Nash is also credited with inventing a game, eventually marketed by Parker Brothers as a board game called Hex. This game, played on a parallelogram-shaped field of hexagonal cells, was discovered independently in Denmark around the same time. In Princeton it was called Nash, after its creator, or John, a double entendre involving the fact that it was played on the tiles in the mathematics department’s men’s room floor. There are two players, each of whom has tokens of a single color (red and blue, say). The object is to form an unbroken path from one side of the board to the other before one’s opponent does the same in the opposite direction.

There are online versions of the game. The first player always has a winning strategy; that is, the player who makes the first move can always win, provided he executes the proper sequence of moves.

Clip - A Beautiful Mind - "The Challenge" - A Game of Go:Youtube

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    Sorry, according to the description you provide Hex is played "on a hexagonal grid". Go board is not "a hexagonal grid", not even close. What gives? – Andrew Savinykh Mar 16 '17 at 9:37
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    Are you sure it wasn't Go? The clip you link to starts with someone saying "I've played enough Go for one day". Perhaps Nash's annoyance is shown in the movie as a precursor to his creating Hex, precisely because he considered Go "flawed" since he lost despite "playing perfectly". – terdon Mar 16 '17 at 10:00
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    The picture you give of the game in progress looks like a typical Go position. It looks nothing like a Hex position. There seems to be no evidence for your claim other than a statement on Quora (itself unevidenced). It is also true that Hex is a first player win, but the strategy is unknown for a board that big so Nash cannot have known he played perfectly (though the same would be true of Go). – Francis Davey Mar 16 '17 at 11:47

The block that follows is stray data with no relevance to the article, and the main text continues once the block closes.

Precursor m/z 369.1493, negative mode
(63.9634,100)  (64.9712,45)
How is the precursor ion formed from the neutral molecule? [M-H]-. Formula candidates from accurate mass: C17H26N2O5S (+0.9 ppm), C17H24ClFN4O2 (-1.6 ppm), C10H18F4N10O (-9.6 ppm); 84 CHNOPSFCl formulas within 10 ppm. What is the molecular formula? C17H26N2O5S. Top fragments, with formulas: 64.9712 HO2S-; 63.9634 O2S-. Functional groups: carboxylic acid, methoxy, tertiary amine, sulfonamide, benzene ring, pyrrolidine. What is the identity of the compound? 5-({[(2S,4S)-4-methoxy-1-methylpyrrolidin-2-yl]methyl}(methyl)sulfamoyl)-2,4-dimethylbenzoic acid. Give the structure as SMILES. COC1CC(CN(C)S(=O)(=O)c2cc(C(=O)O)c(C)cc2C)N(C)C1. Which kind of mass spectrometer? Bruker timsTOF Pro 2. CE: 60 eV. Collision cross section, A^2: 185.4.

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    This answer is wrong. You can tell whether Go or Hex is being played by looking at the position of the stones; the final positions in the two games look nothing alike. The game in that first picture is unequivocally Go. They even said so in the movie... – BlueRaja - Danny Pflughoeft Mar 16 '17 at 14:21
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    I have to agree with the other comments. While them playing Hex would be a beautiful bit of historical reference, it just doesn't hold up to studying how they are playing when watching the scene in question. No matter how I look at it, it does seem like they really are playing Go. – Abion47 Mar 16 '17 at 14:50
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Actually, according to the script, that's Go, not Hex:

All right, who's next?

No, I've played enough "Go" for one day, thank you.

Come on. I- I hate this game. Cowards, all of you! None of you rise to meet my challenge? Come on, Bender. Whoever wins,Sol does his laundry all semester.

You can hear the conversation and that they clearly mention Go in the clip linked to in Mary's answer.

Since they claim it's Go, right there in the movie, I don't see how it could be anything else.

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    The move makes sense (white captures a large black group) - what doesn't make sense is that Nash and the bystanders wouldn't have seen it coming until it actually happened. – BlueRaja - Danny Pflughoeft Mar 16 '17 at 14:31
  • @BlueRaja-DannyPflughoeft ah, as I said, I don't know Go :) Thanks for the correction. – terdon Mar 16 '17 at 15:26
  • @BlueRaja-DannyPflughoeft It's possible that a combination of them playing quickly and simultaneously talking about something (mostly) unrelated was a sufficient distraction. – Abion47 Mar 16 '17 at 16:28